Skincare

How to deal with red and inflamed skin

Skin looking red and tight? There is something you can do about it.

By Bronte Chaperon

We've all suffered a little skin irritation now and then; be it a product trial gone awry, hormonal breakout or eczema flare up.

We accept the fleeting irritation, apply our go-to concealer/moisturiser/distracting bright red lippie, and deal with it.

But when redness and infammation becomes a persistent and confidence-shattering problem, it can be hard to accept - but there is something you can do about it.

Now To Love spoke to Dermalogica's Head of Education and skin therapist of 30 years, Caroline Parker, for her advice on tackling redness and inflammation.

Tell us, what causes redness?

Redness is usually due to an inflammatory response in the skin, this can be triggered by a variety of things such as allergic reactions or skin injury or trauma, these typically cause relatively short term bursts of inflammation. In contrast skin conditions like eczema, dermatitis and rosacea can cause more chronic redness depending on how severe they are. Redness can also be due to dilated or damaged capillaries which give the skin a more ruddy look.

Is anyone prone to this?

Anyone's skin can become inflamed, but some people are more genetically prone to having skin that flushes and blushes easily. They typically have a thinner more delicate skin and capillaries that are hyper reactive – at times even causing the skin to become red from minimal touch or friction. Allergies are often associated with this type of reactive skin as it produces histamine very easily.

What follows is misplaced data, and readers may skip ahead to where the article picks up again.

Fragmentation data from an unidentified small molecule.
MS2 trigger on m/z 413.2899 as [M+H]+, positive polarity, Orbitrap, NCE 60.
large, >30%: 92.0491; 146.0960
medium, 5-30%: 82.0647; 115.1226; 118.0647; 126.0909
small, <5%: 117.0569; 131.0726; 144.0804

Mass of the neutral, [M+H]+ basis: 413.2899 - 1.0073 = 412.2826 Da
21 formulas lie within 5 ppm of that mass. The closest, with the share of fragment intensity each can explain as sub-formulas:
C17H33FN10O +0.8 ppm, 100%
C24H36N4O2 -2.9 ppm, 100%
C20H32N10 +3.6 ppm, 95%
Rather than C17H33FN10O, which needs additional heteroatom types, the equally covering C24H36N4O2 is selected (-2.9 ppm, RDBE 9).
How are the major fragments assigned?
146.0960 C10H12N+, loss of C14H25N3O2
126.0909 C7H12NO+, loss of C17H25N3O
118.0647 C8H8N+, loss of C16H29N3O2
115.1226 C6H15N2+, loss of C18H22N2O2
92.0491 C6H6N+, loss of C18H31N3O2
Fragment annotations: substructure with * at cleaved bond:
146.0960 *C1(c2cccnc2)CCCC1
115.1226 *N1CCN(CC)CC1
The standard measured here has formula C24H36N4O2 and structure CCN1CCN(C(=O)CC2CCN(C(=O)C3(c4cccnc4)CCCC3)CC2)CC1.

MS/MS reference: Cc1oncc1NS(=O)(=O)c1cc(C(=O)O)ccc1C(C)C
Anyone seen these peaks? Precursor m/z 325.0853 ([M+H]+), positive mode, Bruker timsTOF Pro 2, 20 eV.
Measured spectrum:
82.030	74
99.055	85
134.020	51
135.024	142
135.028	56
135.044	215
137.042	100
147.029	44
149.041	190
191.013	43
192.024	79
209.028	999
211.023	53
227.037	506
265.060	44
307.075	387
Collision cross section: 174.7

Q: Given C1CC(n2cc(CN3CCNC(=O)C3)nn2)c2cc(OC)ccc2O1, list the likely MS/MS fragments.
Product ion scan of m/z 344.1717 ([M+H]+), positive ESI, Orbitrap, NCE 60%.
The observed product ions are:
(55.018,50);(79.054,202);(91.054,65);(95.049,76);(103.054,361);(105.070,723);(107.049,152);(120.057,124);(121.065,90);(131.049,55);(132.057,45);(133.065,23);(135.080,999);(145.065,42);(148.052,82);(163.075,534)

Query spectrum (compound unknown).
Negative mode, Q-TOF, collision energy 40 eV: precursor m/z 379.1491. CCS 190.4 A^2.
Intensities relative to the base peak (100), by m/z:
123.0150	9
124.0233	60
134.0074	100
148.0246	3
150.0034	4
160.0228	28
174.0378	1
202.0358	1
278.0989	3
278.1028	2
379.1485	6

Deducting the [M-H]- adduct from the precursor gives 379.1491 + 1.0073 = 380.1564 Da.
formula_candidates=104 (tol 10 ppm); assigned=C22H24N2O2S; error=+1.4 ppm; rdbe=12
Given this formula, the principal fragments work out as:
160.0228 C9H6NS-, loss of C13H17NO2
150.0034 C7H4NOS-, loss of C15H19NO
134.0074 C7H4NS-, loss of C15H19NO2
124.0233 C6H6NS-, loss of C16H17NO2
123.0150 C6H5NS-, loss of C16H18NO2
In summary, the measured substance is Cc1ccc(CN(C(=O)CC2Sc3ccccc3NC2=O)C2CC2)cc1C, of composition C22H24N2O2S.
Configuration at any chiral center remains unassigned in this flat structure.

What steps can we take to reduce the appearance of redness?

I think understanding your skin's triggers for redness is a huge advantage. Where you can, try and avoid them (eg if you're washing your face in the shower don't use the water straight out of the shower head as it's likely to be too hot). Inflammation makes our skin age more rapidly and can leave us with chronic inflammatory conditions like rosacea, so it is worth some lifestyle adjustments to reduce the risk of these. Reactive skin will have flare ups and then periods of relative calm so it can be really helpful to have a professional skin therapist guide and support you with how to manage your skin.
Look for products that are light weight. Gels or gel/cream textures are ideal as they're instantly cooling and glide over your skin easily like Dermalogica's Calm Water Gel. Some classic anti-inflammatory botanicals that are favourites in skin care formulations are lavender, chamomile, oat oil and evening primrose oil, but there are now cosmeceutical ingredients like peptides that help control the inflammatory response in our skin.

Where do we draw the line between simply having sensitive skin and needing to see a doctor or dermatologist?

I think when the redness starts to become more permanent or if there's any pain associated with it then it's time to discuss with a dermatologist or doctor as there could be some medication that will help. Also if your skin is making you feel unhappy or affecting your self-confidence then seek out some professional help.

Products to try:

The Now To Love team has tested the following products and recommends them for combating redness:

If skin irritation is a persistent issue for you consider talking to your local GP or dermatologist about a skin treatment plan.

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